Jennifer Doohan is a British photographer. In 2016 she decided to realise her dream of moving to Italy and become an English teacher. She has been living in the Bel Paese ever since, keeping up with photography and the many challenges it involves when doing it professionally.
You are a photographer, and passionate about sport photography. Did the passion for photography or that for sports come first?
I am a Photographer and a Retoucher. My passion for photography started at around 15 years of age taking photos of sunsets from my bedroom window with a webcam. I eventually went on to study photography at University. I’ve always been drawn to documenting life. For example: I had a period of street and travel photography which I am proud of. As a cyclist for over 10 years I started photographing what I was passionate about. My first photoshoot was in 2015 where I, along with two other photographers photographed the all-female cycling club I was a member of. I didn’t see my own cycling experience as woman reflected back at me in the media and I wanted to change that in some small way.
Were you already established as a photographer before you moved to Italy? If yes, how did the move affect your profession?
I wasn’t really established as a photographer before moving, it’s a constant process of chasing work and making contacts and I don’t know when I’ll feel properly established. When people start calling me I suppose! Photography isn’t my full time job, especially with sports, it’s all so seasonal and you have to know the right people! For quite a while I wanted to move from behind the screen as a full-time Retoucher and be the creator – the story teller! I realised I really enjoy it and have produced some work I am very happy with. Moving to Italy has given me the freedom to work as a photographer, before I didn’t have that!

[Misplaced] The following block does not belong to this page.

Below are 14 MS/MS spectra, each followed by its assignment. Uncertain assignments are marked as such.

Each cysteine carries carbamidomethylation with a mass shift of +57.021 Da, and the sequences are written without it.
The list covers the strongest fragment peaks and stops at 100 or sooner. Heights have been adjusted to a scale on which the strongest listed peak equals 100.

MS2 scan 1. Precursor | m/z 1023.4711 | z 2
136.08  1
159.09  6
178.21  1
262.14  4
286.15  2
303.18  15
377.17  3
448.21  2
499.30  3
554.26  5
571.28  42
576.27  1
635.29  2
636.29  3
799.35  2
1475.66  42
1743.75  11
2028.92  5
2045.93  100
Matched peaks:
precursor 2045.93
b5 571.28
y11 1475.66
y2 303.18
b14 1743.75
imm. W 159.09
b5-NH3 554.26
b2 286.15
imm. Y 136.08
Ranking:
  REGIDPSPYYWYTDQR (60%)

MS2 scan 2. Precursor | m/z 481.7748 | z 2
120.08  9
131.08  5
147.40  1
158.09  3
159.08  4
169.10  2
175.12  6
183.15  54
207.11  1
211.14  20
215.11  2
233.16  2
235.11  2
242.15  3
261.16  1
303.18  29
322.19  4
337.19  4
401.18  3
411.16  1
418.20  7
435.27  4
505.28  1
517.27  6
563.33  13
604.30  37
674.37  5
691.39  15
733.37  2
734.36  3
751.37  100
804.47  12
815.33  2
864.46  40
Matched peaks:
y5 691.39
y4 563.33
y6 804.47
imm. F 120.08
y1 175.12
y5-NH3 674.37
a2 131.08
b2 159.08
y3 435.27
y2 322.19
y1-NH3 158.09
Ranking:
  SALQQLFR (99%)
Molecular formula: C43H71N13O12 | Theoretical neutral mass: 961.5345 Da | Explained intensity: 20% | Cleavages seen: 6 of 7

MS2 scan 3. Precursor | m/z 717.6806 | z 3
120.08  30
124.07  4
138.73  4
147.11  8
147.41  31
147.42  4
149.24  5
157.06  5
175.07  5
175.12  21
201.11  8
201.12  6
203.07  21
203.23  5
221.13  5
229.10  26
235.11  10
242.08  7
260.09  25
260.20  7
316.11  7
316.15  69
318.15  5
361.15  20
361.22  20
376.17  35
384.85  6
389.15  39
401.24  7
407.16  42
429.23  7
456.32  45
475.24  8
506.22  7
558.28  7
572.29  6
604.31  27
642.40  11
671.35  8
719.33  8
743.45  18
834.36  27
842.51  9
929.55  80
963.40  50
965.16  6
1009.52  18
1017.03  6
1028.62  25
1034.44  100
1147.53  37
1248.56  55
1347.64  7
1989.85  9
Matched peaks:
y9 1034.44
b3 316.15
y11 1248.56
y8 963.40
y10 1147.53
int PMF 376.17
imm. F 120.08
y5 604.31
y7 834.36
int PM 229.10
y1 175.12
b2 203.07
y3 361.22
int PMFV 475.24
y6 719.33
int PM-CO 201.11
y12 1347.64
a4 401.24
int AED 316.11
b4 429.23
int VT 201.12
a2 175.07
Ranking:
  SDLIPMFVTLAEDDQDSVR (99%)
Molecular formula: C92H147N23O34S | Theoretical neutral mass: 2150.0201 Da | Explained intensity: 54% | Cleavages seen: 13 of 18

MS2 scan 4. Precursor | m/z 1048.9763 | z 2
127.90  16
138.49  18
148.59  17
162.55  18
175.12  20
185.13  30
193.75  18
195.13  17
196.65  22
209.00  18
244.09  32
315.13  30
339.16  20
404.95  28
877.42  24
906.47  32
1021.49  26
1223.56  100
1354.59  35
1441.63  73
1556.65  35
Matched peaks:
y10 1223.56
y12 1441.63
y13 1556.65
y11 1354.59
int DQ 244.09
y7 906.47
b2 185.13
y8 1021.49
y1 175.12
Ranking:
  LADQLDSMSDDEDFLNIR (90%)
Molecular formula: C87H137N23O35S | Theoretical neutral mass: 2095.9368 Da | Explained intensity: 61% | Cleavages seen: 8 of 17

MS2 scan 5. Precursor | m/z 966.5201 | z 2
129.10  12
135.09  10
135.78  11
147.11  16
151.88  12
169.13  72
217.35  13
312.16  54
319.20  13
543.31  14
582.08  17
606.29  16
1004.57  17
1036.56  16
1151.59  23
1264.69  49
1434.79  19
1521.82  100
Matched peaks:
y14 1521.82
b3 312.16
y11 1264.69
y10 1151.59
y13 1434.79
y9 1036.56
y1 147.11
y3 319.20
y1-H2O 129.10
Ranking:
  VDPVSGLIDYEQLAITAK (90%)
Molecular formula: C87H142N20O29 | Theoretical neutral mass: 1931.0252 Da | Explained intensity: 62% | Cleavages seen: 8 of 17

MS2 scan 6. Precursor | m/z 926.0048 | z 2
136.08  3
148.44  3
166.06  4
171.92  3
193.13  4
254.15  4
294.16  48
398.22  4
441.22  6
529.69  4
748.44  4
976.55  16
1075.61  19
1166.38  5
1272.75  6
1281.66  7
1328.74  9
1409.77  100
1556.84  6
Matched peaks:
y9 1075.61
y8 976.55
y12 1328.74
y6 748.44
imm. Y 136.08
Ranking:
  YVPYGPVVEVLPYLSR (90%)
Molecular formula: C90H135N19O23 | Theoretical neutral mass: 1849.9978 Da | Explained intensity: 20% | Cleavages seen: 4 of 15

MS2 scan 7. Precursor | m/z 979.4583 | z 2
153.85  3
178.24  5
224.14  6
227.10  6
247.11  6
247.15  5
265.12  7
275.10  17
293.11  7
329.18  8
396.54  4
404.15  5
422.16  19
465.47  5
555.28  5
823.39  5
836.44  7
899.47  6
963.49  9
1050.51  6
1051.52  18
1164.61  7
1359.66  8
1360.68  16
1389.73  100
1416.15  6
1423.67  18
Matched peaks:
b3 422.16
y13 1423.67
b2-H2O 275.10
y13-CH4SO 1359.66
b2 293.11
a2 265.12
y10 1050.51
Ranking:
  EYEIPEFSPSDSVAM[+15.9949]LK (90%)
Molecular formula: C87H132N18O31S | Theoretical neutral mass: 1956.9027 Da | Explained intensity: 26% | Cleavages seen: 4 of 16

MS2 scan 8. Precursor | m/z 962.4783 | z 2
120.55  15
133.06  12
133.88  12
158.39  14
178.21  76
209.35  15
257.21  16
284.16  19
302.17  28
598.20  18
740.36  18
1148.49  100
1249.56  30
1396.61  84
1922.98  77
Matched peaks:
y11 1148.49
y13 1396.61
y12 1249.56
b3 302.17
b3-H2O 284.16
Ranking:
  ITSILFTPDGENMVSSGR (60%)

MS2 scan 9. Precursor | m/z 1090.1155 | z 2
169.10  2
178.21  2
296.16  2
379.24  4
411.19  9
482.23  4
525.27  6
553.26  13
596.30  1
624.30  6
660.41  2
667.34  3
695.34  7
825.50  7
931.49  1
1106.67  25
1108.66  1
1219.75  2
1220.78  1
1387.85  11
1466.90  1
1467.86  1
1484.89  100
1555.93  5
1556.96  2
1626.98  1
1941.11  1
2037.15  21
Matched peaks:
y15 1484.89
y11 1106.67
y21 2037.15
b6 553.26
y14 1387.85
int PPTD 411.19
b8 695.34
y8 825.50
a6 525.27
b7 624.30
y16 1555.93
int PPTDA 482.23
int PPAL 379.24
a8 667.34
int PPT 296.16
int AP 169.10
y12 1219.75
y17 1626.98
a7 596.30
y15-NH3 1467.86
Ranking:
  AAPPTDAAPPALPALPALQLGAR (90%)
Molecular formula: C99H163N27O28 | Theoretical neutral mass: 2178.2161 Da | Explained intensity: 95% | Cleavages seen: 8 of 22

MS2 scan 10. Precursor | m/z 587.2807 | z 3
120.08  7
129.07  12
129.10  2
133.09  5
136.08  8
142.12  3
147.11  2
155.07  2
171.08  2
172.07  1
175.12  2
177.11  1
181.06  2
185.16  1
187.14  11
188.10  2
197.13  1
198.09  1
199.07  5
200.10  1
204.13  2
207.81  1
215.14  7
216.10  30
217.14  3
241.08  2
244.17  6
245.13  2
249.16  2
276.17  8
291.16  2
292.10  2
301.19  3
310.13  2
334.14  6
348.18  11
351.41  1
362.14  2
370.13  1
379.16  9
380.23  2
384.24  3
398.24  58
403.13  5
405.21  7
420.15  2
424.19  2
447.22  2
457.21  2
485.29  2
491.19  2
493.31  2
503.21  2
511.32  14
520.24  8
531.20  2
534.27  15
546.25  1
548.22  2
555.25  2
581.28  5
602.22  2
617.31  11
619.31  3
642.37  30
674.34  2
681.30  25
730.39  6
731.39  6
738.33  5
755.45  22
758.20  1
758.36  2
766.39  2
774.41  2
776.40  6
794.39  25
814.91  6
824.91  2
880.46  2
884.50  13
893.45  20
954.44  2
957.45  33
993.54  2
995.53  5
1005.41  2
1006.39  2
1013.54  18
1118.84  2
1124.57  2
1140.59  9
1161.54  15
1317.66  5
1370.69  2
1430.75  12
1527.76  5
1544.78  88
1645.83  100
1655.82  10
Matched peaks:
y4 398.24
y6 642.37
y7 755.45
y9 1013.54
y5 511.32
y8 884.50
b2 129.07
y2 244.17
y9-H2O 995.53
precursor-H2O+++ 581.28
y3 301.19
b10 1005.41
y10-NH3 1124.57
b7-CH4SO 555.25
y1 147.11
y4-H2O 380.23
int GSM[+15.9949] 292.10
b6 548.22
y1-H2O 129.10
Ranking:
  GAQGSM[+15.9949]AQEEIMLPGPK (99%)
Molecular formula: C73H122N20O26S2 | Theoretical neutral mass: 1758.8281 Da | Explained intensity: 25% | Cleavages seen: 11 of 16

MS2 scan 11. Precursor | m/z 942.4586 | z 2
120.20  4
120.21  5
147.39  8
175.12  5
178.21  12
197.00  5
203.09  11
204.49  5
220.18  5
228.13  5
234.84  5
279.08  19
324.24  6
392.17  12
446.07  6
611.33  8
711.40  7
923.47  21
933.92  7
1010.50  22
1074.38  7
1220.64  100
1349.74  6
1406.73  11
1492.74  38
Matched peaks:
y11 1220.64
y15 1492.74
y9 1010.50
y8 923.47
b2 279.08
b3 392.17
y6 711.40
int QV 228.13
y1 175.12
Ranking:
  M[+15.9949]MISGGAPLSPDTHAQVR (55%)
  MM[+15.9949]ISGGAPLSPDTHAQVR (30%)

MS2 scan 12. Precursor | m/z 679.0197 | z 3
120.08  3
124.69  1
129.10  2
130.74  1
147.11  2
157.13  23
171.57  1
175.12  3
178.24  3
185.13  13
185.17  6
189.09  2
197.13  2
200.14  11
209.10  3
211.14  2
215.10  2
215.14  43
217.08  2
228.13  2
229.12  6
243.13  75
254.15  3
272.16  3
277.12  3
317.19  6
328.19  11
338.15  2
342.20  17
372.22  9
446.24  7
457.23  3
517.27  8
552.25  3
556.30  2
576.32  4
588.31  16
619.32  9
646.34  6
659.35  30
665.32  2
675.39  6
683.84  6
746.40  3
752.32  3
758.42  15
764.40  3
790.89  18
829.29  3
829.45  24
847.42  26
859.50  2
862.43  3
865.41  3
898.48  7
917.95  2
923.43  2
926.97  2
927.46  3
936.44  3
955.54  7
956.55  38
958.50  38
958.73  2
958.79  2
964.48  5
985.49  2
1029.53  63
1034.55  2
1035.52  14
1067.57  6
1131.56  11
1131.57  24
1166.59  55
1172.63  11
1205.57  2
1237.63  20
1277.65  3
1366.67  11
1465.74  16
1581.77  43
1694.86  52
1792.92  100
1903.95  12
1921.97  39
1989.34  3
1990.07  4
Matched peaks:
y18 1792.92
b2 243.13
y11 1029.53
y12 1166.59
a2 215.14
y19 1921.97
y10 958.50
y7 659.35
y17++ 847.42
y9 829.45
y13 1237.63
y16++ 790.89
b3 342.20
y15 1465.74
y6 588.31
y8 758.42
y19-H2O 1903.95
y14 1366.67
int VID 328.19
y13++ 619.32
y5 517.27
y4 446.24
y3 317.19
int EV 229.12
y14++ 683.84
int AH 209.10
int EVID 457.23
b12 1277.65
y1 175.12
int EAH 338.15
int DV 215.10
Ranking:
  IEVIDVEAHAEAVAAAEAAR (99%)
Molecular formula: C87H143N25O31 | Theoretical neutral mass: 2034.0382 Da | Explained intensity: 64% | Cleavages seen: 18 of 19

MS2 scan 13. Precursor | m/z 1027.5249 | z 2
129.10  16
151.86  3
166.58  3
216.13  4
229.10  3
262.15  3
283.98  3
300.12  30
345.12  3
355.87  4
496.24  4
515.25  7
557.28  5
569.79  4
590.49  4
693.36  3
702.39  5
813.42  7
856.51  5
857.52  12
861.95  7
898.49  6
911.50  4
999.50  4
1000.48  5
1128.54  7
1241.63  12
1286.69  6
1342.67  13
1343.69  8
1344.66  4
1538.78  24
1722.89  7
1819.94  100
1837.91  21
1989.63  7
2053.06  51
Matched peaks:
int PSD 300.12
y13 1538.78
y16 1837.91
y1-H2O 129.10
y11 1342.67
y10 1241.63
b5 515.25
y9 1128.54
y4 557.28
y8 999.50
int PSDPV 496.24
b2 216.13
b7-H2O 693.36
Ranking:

How is everything going? I know that photography is a hard sector to be in in these times…what part of your profession is easiest at the moment? What are the challenges you face?
Everything is… going, slowly! I am teaching a bit of English, freelancing for companies in the UK and just trying to puzzle together a life of which yet I don’t have all the pieces. Photography isn’t my primary work and nothing about it is easy. What I will say is that it’s easier to find creative work if you are truly, visibly passionate about doing it because it comes through in what you do.
In terms of challenges, there are many. Knowing what I do now, I have actually questioned why I chose to come to a country / economy where its young people are leaving to find work. The creative industry is so niche, and in the UK I have a solid network of people that I have created through experience and hard work. But here it’s growing in its own way. You have to be resilient and very, very determined and I am just starting to get things moving really. For now I am happy to exploit my versatility and hopefully this summer I can get some work as a bike tour guide too. I am hopeful that this time next year I’ll have more of a solid, predictable work schedule. That would be fantastic!